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Fool's Errand
Robin Hobb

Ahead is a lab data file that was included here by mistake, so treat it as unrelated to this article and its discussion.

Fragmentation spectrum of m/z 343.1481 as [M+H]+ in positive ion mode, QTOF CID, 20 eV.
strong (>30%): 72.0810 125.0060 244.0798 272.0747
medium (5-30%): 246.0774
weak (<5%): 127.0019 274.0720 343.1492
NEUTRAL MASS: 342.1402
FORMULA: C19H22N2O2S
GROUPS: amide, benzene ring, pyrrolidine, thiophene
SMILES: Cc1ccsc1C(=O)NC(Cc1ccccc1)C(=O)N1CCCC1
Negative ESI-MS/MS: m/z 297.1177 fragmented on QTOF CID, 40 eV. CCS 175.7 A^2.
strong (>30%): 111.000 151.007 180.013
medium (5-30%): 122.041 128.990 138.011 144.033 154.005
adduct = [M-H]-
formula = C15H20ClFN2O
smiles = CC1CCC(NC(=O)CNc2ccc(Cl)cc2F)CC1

In Fool's Errand, first of the "Tawny Man" trilogy, Robin Hobb brings back Fitz, hero of her emotionally powerful and intrigue-filled Assassin trilogy, from 15 years of self-imposed exile from his royal relations and from the world of power. Hobb is particularly good at the passage of time and the things it does not change; Fitz plausibly thinks of himself as older and more settled than he actually is. She is also good on the actual changes--Fitz's mentor Chade is teetering on the brink of old age and his androgynous ally the Fool has returned to court as the fop Lord Golden; these are characters we cared about before and she makes it matter that they have aged or altered. Fitz is bonded by Wit to a wolf; the heir, Prince Dutiful, the son he never saw, is adrift with his own Wit in a world where people get lynched for it. Hobb's leisurely story-telling never lacks urgency and menace; this is a humane book which includes nightmarish touches along the way. Her sense of the world of magic and the world of political power is acute--she makes us see more than her flawed hero, even though we share his eyes.--Roz Kaveney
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